Home / Books / Graphic Novel Review: Stu Bear by Jeff Bushell

Graphic Novel Review: Stu Bear by Jeff Bushell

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Stu Bear is the latest all ages graphic novel from Viper Comics. The novel is written by Jeff Bushell the screenwriter of Beverly Hills Chihuahua and Drawn Together.

The novel focuses on Stu, possibly the laziest bear known to man… or bears. He shares none of the sense of mischief that the classic Yogi Bear had, just a desire to sleep and meet hot babes, something Yogi wasn't all that fussed with. What Stu does share with other classic bears, like Yogi and Winnie, is a love of food, specifically honey. In fact, he has the best nose for honey.

One year Stu asks his brother Al not to wake him up after hibernation. In unfortunate circumstances Stu gets his wish, as he's sealed in ice and snow for 10, 000 years, a personal record. When he's awakened things on Earth are rather different. Animals have evolved to take the place as the dominant species while humans have devolved, through their laziness, into sub-humans who say “dude” a lot. It's almost like Bill and Ted's Planet of the Apes. For all their advances in technology a devastating plague is ravaging this future Earth and honey, long thought extinct, is the only known cure. This sets up Stu as the potential savior of the whole planet due to his ability to sniff out honey like no other.



At its heart Stu Bear is a coming of age story where the lazy Stu must take some responsibility and help make things better. There's the usual moment where the hero chickens out only to be thrust back into the fire with renewed vigor when they find something worthwhile and meaningful to them to fight for or protect. It's a tried and tested format but a good one, especially for kids.

Stu's laziness and fish out of water position in the future make him a likable character. His flaws are evident; he knows what they are; and, eventually, he does the right thing. A lot of the comic’s humor comes from Stu's character, either through his talking about babes or something he does. The other characters, like Beth the zoologist, also play off him to get laughs. There weren't as many laughs as I was hoping, but perhaps that's because this is more of a kids' comic than an-all ages comic. There's also a bit of a message for readers in the story with the way the Earth has gone to the dogs (or bears) and how all that was natural in the world has been replaced by virtual reality. The book warns that if things don’t change future generations won’t be able to experience natural pleasures like honey or salmon.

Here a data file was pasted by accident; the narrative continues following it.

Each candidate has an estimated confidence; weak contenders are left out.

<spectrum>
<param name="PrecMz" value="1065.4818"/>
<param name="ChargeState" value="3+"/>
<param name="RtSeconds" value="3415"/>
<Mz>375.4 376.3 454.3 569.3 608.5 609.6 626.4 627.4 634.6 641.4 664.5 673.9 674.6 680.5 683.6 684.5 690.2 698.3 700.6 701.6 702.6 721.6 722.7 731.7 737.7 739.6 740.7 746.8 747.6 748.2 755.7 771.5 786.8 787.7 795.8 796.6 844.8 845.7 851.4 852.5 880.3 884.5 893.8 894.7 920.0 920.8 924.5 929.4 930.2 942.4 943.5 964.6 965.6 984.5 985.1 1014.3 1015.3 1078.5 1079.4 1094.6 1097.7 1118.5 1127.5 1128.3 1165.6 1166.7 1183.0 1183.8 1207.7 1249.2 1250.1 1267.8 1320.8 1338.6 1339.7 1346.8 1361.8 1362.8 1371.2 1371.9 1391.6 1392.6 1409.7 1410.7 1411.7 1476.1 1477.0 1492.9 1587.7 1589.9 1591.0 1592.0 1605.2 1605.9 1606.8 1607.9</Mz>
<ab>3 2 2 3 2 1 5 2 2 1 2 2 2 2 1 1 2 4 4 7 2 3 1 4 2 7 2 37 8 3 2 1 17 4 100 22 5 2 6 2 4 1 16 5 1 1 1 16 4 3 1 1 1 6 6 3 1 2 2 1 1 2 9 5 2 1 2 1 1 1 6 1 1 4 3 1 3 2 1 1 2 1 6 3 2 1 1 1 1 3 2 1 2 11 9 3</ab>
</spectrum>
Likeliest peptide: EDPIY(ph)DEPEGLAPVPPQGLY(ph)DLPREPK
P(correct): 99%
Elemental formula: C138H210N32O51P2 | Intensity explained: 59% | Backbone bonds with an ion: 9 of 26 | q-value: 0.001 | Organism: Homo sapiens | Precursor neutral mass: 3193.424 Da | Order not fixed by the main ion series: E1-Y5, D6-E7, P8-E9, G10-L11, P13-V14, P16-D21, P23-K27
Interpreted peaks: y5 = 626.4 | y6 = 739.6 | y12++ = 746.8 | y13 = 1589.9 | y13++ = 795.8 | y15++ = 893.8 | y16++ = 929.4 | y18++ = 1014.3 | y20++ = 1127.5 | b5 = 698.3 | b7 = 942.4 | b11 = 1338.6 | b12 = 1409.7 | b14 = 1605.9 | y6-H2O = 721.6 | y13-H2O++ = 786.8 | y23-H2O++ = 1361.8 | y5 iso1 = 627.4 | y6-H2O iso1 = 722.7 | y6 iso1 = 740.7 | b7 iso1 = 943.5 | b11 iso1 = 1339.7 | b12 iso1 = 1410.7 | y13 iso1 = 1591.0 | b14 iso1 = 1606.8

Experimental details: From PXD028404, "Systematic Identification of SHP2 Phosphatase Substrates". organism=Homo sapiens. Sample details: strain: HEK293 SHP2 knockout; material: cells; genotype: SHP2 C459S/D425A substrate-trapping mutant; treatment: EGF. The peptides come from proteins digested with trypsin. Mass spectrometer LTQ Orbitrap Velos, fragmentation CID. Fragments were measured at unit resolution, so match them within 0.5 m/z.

The artwork is reminiscent of a Hanna-Barbera cartoon mixed with something like Rocko's Modern Life. It's cartoony, and it's colorful (the cast wears purple and green jumpsuits at one stage), and it suits the fun nature of the comic. Even though it has a cartoon style there is a lot of emotion in the faces of the characters which gives the dialogue extra meaning. I did find some of the character designs odd, however. Originally, I thought they were aliens and not evolved species of animal, while the future bears looked more like dogs. There also wasn’t anything that jumped out at you as a particularly amazing piece of artwork, but it was okay for the comic.

If there was a bear genre then Stu Bear probably throws out all of the conventions of that genre with its futuristic Planet of the Apes-esque setting. Older audiences will recognize the nods to various films and other influences, but for the most part this is really a comic that will appeal more to younger readers. Stu is a lovable, if lazy, character, and while the story is familiar it has a fresh setting.

This graphic novel is set for release sometime in September. Check the Viper Comics website for more details about its release.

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